When I was looking up items about Weimar Germany, one thing that caught my eye was a 21st century essay that said American perception of Weimar culture and life is mostly based on the depiction in the movie Cabaret. That is an absolute shame, but hardly a surprise since Americans are ignorant of their own history so why should I expect them to know anything about another nation, even one as significant to 20th century world history as Germany. Cabaret is a great film, and one of the few musicals I enjoy. My wife the dancer, dance teacher and amateur dance historian (we have too many Isadora Duncan books) loves Fosse's film and work, so it is one we can watch together. It is a musical that they adapted well to the screen, and the keys are Joel Grey and Liza Minnelli's work. I figured out the secret to Liza Minnelli's Oscar winning performance.
Liza plays Sally Bowles the cabaret performer or small time star. She is a triple threat: singing, dancing and, ever hoping to be in film, acting. She also is a hypersexual entity in Weimar's decadent, anything goes era. It literally was "Anything Goes" as that musical came out in 1934, which is just a few years after this story takes place and reflects the general feeling of the time. Sex is a weapon, not just for her but for everyone in that film. The reveal in the "Screw Maximilian" exchange was scandalous for '72, and Liza's reaction sells the shock (love Michael York's laugh + pause). The movie's story, more than the play, is doused with sex as sex and sexual pairings moves the plot along. If you pay attention to plot pivot points, starts and finishes, it all comes back to sex. Liza's Sally is the feminine center of it all.
Minnelli did turn into a parody of a star by the '80s, but in this film can nail the vamp who thinks she has it locked down but is really in above their head. She nails the try hard small timer. She nails the woman who overestimates her own sexual marketplace value. She does all of this because Liza Minnelli actually thinks she is far more talented than she is, far more classy than she is, and far more attractive than she is. Audiences did not know it in 1972, but we know it now, this was the role perfectly paired to her personality. That's the secret. No one could really admit then because we did not see her future. Minnelli is talented, and has an Emmy, Oscar and Tony; just a Grammy away from a GOTE. She also is not versatile. Is she ever not "Liza!". That is what is so great about the Sally role. No one, or few, knew it then, but she was just being "Liza!". She shows up on Arrested Development thirty years later, and she practically plays Sally again for her scenes with Gob. She was playing herself, but at that point "Liza!" is herself.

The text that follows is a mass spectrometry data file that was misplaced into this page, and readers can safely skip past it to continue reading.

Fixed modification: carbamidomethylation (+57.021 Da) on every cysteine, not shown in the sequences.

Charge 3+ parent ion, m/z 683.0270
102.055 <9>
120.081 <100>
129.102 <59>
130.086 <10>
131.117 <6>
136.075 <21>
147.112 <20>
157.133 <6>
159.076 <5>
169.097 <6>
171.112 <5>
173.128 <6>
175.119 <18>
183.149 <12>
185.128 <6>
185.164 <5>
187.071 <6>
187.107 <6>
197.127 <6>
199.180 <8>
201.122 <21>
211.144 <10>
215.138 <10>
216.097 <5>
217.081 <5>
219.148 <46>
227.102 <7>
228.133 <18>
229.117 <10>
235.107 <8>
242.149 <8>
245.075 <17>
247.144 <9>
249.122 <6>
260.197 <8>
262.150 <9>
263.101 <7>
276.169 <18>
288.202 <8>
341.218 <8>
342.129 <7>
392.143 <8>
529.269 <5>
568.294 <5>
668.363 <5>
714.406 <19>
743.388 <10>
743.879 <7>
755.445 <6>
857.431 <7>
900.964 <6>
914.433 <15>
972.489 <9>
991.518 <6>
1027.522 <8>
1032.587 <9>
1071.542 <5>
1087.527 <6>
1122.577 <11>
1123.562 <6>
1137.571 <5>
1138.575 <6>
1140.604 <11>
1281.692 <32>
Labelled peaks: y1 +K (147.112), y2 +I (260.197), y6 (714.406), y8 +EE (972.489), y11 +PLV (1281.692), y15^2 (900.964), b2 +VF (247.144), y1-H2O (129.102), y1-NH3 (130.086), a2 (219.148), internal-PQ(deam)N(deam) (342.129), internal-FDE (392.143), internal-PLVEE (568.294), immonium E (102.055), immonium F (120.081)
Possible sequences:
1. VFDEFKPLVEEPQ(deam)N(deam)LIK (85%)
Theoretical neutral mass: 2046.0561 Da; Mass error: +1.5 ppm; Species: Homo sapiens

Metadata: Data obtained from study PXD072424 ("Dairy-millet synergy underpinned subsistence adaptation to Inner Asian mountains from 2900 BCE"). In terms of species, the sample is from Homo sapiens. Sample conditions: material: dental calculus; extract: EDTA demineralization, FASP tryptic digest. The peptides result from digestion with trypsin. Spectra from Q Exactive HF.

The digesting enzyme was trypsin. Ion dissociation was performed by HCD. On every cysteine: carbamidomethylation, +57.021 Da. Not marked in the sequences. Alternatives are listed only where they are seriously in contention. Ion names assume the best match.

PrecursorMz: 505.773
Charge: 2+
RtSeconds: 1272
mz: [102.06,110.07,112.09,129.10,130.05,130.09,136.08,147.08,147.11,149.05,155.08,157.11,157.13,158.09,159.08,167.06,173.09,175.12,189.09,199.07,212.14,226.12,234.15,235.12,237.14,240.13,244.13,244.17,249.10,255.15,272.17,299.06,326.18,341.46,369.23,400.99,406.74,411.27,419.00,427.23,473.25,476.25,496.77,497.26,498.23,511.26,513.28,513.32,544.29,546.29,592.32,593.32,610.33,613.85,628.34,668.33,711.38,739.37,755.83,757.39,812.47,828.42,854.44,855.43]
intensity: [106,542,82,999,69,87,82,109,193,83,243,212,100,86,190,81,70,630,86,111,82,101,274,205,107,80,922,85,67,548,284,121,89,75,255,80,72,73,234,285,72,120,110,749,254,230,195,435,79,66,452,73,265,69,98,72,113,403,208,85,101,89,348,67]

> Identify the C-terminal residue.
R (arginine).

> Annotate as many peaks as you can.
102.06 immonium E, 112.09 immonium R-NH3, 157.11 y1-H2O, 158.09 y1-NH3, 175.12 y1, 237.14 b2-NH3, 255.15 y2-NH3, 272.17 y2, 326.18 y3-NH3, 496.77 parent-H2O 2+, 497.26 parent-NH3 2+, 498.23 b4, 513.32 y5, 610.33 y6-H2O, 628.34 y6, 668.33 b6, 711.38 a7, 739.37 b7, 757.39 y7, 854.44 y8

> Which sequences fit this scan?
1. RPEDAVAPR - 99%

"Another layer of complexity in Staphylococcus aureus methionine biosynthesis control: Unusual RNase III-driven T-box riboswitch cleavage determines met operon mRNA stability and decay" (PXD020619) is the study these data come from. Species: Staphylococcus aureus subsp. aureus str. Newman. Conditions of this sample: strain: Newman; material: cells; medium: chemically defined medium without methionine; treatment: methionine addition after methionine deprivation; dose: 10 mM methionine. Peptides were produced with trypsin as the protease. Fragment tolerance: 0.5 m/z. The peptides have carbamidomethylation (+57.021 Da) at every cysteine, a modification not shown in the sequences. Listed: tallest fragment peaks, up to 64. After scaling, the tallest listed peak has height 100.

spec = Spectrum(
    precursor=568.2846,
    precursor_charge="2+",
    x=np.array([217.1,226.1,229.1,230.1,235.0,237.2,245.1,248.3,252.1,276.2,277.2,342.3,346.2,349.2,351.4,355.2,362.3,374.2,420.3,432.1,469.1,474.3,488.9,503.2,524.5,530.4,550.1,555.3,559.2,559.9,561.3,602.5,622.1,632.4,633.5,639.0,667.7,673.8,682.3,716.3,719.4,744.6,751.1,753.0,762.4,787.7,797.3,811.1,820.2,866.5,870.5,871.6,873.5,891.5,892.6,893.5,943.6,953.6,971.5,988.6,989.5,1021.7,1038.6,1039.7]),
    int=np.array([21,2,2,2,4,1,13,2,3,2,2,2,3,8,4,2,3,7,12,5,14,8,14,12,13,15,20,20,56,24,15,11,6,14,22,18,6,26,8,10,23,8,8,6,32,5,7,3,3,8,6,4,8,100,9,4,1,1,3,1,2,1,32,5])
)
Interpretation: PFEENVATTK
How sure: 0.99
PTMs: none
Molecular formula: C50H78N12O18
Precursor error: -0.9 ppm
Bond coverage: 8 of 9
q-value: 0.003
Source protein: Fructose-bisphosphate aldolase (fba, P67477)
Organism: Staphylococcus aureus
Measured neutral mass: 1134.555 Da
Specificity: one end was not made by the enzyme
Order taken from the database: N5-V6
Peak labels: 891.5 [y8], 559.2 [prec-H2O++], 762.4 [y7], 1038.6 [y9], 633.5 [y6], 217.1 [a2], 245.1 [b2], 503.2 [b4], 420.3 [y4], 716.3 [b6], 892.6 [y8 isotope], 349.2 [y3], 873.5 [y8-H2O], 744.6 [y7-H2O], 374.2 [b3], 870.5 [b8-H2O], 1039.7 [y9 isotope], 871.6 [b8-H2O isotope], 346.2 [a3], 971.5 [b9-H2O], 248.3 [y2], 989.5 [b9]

Now this is not to denigrate her performance in Cabaret. She has a great singing voice that is on display in songs like "Money", "Maybe This Time" and "Cabaret". She is a ham, as was Sally's role. There is one specific spot where as she is acting, maybe a bit of Liza's true misery comes out. As Brian leaves and Sally is left for the final number glum, after the impish little cabaret host feels her up, she puts on her game face and goes out to perform the finale "Cabaret". There is that moment in the song where she sings about her friend and slows up, pleading with the audience. She's pleading for them to believe her story of Elsie who raged it but died young and how she made that choice to rage it, too. "And as for me, and as for me", is a plea where Sally sells the crowd and by mode of film, us the audience, that this is her choice. By bye Brian, bye bye baby, give me the lights and thin layer of glam the cabaret provides. Looking at Liza in 2014, that plea in 1972 is sold so well and feels so emotional because it's Liza giving us a peek, pouring a bit of herself into the role, and telling us all how she is going to live.